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Abstract & Commentary
Source: Karounis H et al. A randomized, controlled trial comparing long-term cosmetic outcomes of traumatic pediatric lacerations repaired with absorbable plain gut versus nonabsorbable nylon sutures. Acad Emerg Med 2004;11: 730-735.
This prospective, randomized clinical trial attempted to determine if there was any difference in outcome between lacerations closed with traditional nonabsorbable sutures vs. those closed with fast-absorbing gut. This Canadian study was performed at a single site during a period of two years, and all patients aged younger than 18 years with lacerations that met clinical criteria were offered enrollment. Both groups predominantly contained patients who had wounds on the face; patients with wounds to the arms, torso, hands, legs, and feet were included also. Wound closure was randomized to either of the two study materials. Patients were followed-up initially within 5-10 days, and subsequently at 4-5 months by a plastic surgeon blinded to the closure technique. At the first follow-up, wounds were evaluated using a validated scoring system for wound appearance (e.g., step-off and edge inversion), as well as overall cosmesis and evidence for infection (nylon sutures also were removed at this time). The plastic surgeon who evaluated the patients at 4-5 months used a previously validated visual analog scale (VAS) to score wound cosmesis and assessed the need for surgical scar revision.
A total of 147 patients were eligible for the study, and 95 ultimately consented to be enrolled in the randomization process. Fifty were randomized to absorbable and 45 to non-absorbable sutures. The groups were matched in age, location of wounds, and wound characteristics.
At the short-term follow-up, no difference was found in the visual wound scores, infection rates, or overall cosmesis. Sixty-three of the original 95 patients presented for their 4-5 month follow-up visit. The average VAS score for the absorbable group was 79 (95%, CI 73-85), and 66 for the non-absorbable group (95%, CI 55-76). Surgical scar revision was recommended to three patients at the long-term follow-up visit: two in the absorbable group, and one in the non-absorbable group. No patients chose to have their scars revised.
Commentary by Andrew Perron, MD, FACEP, FACSM
"You’re going to close the skin with what?!" When a resident first proposed closing a pediatric laceration with absorbable suture, I responded with the above phrase, and certainly with a look on my face that let him know that was a ridiculous plan. I remember the reply was that it was done all the time on his plastic surgery rotation, but it would be fine to practice old-fashioned medicine and close with nylon. Frightened that I was becoming one of those attending physicians who hadn’t bothered to keep up with the latest developments in my specialty, I went to the literature and found a total of five articles on the topic, none of which were published in the emergency medicine literature. I went back to the resident and said I would reserve judgment until I saw a well done prospective study in emergency medicine literature to support the practice. I now have that study.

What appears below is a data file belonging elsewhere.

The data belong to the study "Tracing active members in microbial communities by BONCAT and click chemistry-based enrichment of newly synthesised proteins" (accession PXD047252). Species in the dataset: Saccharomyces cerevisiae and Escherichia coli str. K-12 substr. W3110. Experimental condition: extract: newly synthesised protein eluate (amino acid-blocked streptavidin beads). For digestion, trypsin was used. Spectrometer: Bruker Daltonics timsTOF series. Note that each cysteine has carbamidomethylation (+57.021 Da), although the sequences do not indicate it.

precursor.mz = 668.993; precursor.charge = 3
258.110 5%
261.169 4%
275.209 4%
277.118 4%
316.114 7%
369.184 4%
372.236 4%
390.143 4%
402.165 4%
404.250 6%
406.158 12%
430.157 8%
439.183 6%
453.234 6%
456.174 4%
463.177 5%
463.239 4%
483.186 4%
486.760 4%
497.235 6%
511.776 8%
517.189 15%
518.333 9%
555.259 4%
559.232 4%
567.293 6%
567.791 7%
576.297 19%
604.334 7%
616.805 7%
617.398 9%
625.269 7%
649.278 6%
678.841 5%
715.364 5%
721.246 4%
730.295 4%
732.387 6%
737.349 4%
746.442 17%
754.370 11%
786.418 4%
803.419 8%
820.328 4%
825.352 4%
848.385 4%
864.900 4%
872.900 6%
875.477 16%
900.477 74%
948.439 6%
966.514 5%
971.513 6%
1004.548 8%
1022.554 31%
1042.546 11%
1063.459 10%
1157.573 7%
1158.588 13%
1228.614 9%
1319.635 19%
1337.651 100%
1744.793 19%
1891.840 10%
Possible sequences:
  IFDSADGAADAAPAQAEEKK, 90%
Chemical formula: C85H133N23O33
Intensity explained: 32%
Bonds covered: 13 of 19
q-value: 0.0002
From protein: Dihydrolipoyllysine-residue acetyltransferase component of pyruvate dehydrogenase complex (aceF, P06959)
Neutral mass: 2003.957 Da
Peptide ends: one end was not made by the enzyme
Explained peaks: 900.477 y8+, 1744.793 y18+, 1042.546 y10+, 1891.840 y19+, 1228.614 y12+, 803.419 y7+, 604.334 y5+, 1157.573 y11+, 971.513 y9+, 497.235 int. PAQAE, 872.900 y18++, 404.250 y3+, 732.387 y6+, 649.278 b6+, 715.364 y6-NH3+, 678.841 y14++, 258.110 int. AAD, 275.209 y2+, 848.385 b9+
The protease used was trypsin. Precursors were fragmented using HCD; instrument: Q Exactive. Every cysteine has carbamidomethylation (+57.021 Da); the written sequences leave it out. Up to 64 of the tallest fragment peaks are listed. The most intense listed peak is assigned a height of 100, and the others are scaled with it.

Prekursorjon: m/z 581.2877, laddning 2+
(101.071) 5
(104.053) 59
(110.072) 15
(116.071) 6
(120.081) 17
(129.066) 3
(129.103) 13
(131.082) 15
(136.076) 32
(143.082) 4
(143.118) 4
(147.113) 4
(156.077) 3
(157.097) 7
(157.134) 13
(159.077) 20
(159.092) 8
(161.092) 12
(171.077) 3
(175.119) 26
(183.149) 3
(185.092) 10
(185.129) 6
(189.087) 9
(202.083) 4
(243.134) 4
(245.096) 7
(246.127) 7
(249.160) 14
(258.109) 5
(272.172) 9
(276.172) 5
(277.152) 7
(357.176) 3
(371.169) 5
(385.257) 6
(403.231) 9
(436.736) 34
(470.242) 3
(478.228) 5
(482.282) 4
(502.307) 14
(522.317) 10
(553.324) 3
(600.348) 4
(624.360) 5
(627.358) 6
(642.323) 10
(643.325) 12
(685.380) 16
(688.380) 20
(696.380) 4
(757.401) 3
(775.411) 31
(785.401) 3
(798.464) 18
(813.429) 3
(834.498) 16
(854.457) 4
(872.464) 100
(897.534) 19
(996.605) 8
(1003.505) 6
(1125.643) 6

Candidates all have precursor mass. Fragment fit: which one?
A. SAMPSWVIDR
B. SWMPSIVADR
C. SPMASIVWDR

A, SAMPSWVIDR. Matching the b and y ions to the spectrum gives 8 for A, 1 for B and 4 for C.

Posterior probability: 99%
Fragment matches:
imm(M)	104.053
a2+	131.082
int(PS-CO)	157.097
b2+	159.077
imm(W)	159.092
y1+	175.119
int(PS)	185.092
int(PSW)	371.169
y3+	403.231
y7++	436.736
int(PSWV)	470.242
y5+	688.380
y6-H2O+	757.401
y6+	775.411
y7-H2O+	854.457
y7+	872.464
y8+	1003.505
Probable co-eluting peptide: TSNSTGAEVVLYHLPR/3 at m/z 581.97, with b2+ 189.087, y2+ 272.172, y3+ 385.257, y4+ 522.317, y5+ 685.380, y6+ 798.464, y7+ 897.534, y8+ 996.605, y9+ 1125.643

This prospective study, although not overwhelming in numbers, was conceived carefully, applied appropriately, and followed up adequately. It provides the answers I need to incorporate this technique into my practice. Can I use it on a pediatric ED population? Yes. Is there an increased risk of infection? No. Is there a short- or long-term cosmetic disadvantage to the patient? No.
If I could improve anything in this study, it would be two areas. First, the large number of patient refusals (52 of 147 eligible patients): More than a third of patients approached were not enrolled. A limited post-hoc analysis of that group by the authors did not detect any sample bias, but it remains a concern. Second, only 63 of the 95 total patients enrolled were re-examined at the four-month follow-up visit. One can play the what-if game by asking: What if the group with absorbable sutures who were lost to follow-up did so because the patients all had such horrendous cosmetic results that they sought their own plastic surgeons, and those with nonabsorbable sutures did not? That question is unanswerable. Overall, I plan to use this article to change my practice in the ED starting with the next pediatric laceration I see. And if anyone asks, I’ll cite this article as my justification.
Dr. Perron, Residency Program Director, Department of Emergency Medicine, Maine Medical Center,Portland, ME, is on the Editorial Board of Emergency Medicine Alert.